Ontario Power Generation “will exceed nitrogen oxide emissions cap”

Ontario Power Generation's (OPG) nitrogen oxides emissions in the year 2000 will exceed its 38 kilotonnes (KT) cap by 5 to 12 KT or 13 to 32%, a report from the Ontario Clean Air Alliance (OCAA) claims.

The report says toxic air emissions, including mercury and six other pollutants, will also rise by 13 to 32%.

In 1991, OPG’s predecessor company, Ontario Hydro, put a 38KT cap on nitrogen oxides emissions from its smokestacks in the year 2000 at the urging of the Ontario Ministry of the Environment.

Ontario Hydro said it would achieve compliance with its 38 KT nitrogen oxides emissions cap by establishing energy efficiency programmes to reduce the demand for electricity by 5,200MW, purchasing 3,100MW of cleaner electricity from independent power producers, and installing pollution control measures at its coal-fired power plants in Nanticoke and Sarnia.

In the mid 1990s, the utility scaled back its energy efficiency programmes (1,300MW achieved) and its purchases of cleaner power (1,700 MW purchased).

OPG now says that it will meet its 38 KT cap by trading nitrogen oxides emission credits obtained through a pilot emissions trading program.

OCAA says this means that OPG’s nitrogen oxides emissions will exceed its cap in 2000. According to OPG, these exceedances will be counterbalanced by reductions that the utility has made in the past, or by reductions made by other companies.

Jack Gibbons, Chair of the OCAA says, “Under OPG’s emissions trading scheme, its excess nitrogen oxides and air toxic emissions will not be fully offset by incremental reductions of these deadly pollutants elsewhere in Ontario in the year 2000. Therefore, if Ontario’s Environment Minister, Tony Clement, permits OPG to break its promise, OPG’s and Ontario’s air pollution will rise in the year 2000”.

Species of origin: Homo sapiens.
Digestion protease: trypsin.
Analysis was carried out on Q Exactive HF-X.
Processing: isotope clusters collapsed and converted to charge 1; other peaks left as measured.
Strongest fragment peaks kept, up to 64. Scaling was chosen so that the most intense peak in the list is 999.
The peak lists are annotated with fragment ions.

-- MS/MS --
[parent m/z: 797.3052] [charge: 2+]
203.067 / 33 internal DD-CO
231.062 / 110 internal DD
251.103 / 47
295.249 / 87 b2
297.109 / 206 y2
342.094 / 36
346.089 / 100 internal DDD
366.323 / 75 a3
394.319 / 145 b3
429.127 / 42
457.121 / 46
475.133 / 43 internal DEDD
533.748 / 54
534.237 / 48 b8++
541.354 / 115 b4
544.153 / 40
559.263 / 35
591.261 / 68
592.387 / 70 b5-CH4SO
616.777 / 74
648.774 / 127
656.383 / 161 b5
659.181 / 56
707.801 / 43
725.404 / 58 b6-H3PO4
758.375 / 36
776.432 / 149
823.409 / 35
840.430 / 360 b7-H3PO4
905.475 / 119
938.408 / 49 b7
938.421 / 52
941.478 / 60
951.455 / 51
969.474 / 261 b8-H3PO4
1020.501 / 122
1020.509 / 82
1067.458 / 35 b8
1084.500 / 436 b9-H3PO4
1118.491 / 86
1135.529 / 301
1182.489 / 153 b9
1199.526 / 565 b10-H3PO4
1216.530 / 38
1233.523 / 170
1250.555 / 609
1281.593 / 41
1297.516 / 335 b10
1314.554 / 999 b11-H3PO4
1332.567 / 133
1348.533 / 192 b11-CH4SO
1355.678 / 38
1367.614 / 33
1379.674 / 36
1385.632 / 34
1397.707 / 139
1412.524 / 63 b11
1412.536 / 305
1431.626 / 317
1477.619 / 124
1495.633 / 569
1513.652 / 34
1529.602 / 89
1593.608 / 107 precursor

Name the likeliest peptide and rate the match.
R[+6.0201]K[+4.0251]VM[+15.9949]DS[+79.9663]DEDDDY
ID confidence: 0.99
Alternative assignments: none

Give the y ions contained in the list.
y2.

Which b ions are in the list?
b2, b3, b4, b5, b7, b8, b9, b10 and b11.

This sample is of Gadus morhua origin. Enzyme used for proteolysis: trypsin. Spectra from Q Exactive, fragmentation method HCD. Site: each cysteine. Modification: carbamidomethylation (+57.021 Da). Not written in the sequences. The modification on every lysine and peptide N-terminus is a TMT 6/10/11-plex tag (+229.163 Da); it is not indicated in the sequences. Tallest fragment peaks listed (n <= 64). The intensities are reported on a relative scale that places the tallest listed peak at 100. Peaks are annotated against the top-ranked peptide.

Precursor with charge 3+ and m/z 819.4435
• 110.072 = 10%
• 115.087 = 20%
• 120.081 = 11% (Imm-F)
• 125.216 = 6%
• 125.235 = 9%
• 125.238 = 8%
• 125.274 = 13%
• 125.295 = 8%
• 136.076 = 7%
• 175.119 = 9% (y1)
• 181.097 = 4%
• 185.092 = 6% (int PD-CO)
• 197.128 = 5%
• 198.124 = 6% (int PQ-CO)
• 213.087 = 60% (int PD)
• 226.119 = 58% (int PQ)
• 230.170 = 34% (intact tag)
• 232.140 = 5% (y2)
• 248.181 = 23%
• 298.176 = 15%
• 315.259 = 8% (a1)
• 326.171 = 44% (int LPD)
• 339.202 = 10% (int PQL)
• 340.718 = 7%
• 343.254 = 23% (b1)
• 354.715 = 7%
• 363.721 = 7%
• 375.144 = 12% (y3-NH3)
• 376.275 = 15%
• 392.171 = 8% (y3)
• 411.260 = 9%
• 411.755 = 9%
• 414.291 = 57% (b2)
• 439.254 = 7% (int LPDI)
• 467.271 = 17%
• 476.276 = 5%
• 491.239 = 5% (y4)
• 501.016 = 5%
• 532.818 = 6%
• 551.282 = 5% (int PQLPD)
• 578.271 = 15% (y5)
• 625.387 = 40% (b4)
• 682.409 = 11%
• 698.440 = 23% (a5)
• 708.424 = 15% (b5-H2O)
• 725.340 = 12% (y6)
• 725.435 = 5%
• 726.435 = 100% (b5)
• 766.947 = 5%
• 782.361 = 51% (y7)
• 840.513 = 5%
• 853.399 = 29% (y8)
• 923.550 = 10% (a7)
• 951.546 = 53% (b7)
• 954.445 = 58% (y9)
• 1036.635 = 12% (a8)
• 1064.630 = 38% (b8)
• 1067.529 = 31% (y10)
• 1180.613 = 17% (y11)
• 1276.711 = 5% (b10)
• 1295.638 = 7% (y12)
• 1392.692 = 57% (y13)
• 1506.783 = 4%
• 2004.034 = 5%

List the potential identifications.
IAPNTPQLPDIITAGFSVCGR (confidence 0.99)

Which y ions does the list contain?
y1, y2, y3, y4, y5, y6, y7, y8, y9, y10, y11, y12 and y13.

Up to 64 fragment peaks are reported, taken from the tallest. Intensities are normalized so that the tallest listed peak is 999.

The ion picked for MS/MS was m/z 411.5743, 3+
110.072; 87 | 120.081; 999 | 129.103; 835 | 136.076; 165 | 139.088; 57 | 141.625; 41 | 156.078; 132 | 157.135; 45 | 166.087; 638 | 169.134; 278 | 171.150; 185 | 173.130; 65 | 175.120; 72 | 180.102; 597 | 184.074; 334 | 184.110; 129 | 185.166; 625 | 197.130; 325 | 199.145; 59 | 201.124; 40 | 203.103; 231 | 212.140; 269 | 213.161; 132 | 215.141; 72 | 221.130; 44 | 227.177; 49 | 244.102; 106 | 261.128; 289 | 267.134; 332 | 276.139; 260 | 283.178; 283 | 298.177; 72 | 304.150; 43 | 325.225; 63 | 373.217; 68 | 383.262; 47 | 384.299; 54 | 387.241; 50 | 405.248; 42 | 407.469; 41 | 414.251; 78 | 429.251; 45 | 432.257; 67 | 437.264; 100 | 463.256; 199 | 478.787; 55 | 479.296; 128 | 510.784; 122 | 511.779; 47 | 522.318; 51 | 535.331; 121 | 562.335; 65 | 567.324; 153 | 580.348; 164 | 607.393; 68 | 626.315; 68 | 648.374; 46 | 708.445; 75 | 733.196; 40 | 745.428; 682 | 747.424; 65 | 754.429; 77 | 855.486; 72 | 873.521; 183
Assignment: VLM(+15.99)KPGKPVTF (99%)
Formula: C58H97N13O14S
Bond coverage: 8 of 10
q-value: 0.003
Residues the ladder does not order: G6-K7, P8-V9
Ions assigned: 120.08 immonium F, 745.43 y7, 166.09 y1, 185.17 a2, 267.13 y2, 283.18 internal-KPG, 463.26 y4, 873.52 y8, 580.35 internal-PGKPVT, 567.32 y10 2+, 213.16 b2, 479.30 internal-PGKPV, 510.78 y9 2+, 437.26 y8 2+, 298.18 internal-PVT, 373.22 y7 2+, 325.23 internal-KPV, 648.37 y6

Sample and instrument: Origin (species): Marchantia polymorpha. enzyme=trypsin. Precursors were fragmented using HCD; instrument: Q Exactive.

Ontario’s Government is currently pressing the US to reduce the emissions from its coal-fired power plants. “In order to protect our health and to maintain credibility with our American neighbours, Environment Minister Tony Clement must not permit Ontario Power Generation to emit more than 38 KT of nitrogen oxides from its smokestacks in the year 2000”, said Sara Bjorkquist, Vice-Chair of the OCAA.

OPG’s senior manager for environmental affairs, Angelo Castellan told edie that the company had undertaken to reduce its nitrogen oxide voluntarily and was not under any legal obligation to do so. “Our plans have been known all along: it’s not as if we’ve changed our tune. OPG is a very progressive organisation – we are not waiting till 2008 to reduce our emissions. We have had some bad press recently, but in my mind we are the good guys.”

Action inspires action. Stay ahead of the curve with sustainability and energy newsletters from edie